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Dog Spaying and Neutering - What to Expect From a Dog Spay/Neuter


What is the difference between dogs spaying and neutering?

Typically, spaying refers to a female, when we do surgical sterilization, and neutering refers to a male. You could use them interchangeably and you'd be just fine.


Dr. Amanda Moore
Lonestar Animal Hospital

How soon should I bring my pet in to see a veterinarian to get my dog spayed or neutered?

Typically, we'll start talking about it through your puppy visits, as you're getting puppy vaccines and things like that. We'll talk more seriously about it at the four to six month age range. It doesn't necessarily mean we're going to spay or neuter at that age range, though that is an acceptable time for some dogs. I think it very much depends on your dog's age, breed, and size. There are many factors that will go into making that decision, so your vet will make the best decision for you and your puppy.

What are some possible conditions that can be helped by spaying or neutering my dog?

There are some behavioral conditions that if you're seeing them, it's time to start thinking about spaying or neutering if it's not been done already—things like urine marking in the house, some dominance-related behaviors, digging out from under the fence, and roaming. Spaying and neutering can also benefit certain medical conditions, especially in female dogs. If we can spay them before their first heat, we're much less likely to have incidents of mammary cancer. The aforementioned are all things to talk about with your vet, along with the benefits of the timing of that.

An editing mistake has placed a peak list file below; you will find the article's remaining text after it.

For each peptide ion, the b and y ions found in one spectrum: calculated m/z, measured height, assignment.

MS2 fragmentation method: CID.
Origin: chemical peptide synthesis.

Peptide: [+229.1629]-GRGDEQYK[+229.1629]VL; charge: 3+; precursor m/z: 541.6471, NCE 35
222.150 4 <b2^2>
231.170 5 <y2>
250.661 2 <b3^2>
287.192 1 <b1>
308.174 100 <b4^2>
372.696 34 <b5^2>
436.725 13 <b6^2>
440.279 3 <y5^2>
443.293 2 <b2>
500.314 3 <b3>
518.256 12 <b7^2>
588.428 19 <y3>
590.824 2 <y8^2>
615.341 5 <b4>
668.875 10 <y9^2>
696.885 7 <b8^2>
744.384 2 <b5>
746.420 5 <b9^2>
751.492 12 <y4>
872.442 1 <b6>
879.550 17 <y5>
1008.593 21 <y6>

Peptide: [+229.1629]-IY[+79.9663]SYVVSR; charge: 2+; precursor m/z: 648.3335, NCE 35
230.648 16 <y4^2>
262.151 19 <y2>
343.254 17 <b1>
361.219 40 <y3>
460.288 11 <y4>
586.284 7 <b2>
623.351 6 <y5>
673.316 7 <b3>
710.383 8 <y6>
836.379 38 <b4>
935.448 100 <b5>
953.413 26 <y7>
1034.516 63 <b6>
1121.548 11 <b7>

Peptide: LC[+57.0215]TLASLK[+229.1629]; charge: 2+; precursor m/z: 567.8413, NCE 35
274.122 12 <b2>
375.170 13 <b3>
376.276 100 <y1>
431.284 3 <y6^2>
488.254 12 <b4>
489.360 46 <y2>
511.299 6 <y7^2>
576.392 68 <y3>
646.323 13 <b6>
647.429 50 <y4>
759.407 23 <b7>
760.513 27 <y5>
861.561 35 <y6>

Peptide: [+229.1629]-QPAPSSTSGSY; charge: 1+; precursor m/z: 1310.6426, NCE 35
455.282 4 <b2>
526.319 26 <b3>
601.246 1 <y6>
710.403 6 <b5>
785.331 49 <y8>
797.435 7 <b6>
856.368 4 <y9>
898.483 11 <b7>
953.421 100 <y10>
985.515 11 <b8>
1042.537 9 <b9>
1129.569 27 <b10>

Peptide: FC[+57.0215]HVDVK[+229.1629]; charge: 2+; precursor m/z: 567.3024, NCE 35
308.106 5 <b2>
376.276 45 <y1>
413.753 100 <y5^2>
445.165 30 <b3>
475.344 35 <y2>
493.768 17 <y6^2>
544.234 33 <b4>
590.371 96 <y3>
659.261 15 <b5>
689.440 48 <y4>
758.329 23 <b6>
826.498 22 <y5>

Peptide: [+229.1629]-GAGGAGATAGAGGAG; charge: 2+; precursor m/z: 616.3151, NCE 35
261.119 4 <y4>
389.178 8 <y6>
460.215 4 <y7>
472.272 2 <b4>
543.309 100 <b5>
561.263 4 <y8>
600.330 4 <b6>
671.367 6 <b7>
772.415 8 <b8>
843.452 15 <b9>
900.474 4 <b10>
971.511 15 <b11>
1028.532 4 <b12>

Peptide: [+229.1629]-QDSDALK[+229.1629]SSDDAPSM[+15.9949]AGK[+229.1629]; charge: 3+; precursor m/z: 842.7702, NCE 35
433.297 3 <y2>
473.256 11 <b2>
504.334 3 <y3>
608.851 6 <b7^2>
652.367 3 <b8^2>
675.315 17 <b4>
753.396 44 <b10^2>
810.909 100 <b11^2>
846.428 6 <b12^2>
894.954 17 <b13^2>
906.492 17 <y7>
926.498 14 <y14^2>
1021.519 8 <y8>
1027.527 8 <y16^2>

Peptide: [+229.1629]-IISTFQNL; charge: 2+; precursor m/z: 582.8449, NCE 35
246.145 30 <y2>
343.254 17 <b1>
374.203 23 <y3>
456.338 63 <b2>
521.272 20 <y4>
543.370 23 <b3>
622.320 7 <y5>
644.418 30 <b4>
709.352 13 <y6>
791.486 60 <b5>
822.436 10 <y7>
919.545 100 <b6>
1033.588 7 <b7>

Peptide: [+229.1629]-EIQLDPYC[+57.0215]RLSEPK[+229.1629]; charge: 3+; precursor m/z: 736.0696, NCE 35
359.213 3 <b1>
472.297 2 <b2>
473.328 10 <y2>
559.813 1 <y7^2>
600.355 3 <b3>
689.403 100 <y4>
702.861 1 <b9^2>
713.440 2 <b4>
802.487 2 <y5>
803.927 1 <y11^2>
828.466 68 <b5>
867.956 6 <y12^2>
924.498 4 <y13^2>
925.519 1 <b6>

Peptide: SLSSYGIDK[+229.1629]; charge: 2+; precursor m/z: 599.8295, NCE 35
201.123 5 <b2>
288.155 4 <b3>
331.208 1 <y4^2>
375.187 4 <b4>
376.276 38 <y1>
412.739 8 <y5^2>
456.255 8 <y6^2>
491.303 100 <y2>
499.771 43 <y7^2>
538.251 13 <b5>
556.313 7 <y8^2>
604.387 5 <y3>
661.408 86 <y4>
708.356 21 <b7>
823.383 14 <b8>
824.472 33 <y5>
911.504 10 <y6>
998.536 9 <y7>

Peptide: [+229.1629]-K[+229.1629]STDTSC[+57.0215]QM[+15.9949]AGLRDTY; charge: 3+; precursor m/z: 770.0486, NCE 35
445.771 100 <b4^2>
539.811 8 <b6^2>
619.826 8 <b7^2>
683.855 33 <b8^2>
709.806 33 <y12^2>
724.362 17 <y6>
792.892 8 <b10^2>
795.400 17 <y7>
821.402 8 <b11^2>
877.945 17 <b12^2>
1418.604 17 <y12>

How long will it take for my dog to recover from being spayed or neutered?

We'll typically recommend exercise restrictions for 10 to 14 days, so keep it to short leash walks to go potty and that's it. Do no other exercise, so that is something to plan for.

What care should I be prepared to provide at home while my dog is recovering from their spay or neuter surgery?

With that exercise restriction, oftentimes puppies are just going a hundred miles an hour, so we will send home or at least offer to send home some oral sedation that you can give to help take the edge off and keep them quiet and still. You'll want a small reduced area where they can't go roam through the whole house, jump on furniture, and that kind of thing. Choose a small room like a bathroom or a laundry room, or maybe use a series of baby gates so that you've got a small confined area that's a safe place for them.

If you still have other questions and you'd like to reach out to us, you can call us directly at (737) 777-8613, you can email us, or you can reach out on Facebook. But please do reach out, and we'll get back to you as soon as we can.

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